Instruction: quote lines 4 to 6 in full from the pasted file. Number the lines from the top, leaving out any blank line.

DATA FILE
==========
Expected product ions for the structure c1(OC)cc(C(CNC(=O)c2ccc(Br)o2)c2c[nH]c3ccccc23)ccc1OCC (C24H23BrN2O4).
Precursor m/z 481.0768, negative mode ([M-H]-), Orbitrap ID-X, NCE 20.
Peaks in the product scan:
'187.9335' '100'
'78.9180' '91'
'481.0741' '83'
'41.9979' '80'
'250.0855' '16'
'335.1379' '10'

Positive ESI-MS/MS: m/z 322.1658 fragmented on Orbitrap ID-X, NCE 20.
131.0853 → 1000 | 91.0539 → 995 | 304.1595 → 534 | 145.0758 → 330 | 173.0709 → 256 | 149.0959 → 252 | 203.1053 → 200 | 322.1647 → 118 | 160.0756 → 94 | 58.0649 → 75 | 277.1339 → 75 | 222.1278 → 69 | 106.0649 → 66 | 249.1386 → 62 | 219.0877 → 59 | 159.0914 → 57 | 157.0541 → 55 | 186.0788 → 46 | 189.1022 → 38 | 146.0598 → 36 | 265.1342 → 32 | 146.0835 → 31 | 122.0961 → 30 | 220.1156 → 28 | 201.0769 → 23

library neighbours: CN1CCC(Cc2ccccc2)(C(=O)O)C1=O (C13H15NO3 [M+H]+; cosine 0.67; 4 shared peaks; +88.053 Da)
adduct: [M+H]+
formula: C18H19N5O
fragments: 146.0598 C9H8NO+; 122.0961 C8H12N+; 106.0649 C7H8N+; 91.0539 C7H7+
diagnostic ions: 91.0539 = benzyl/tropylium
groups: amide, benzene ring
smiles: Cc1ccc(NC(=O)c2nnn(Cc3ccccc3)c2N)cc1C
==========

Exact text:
'187.9335' '100'
'78.9180' '91'
'481.0741' '83'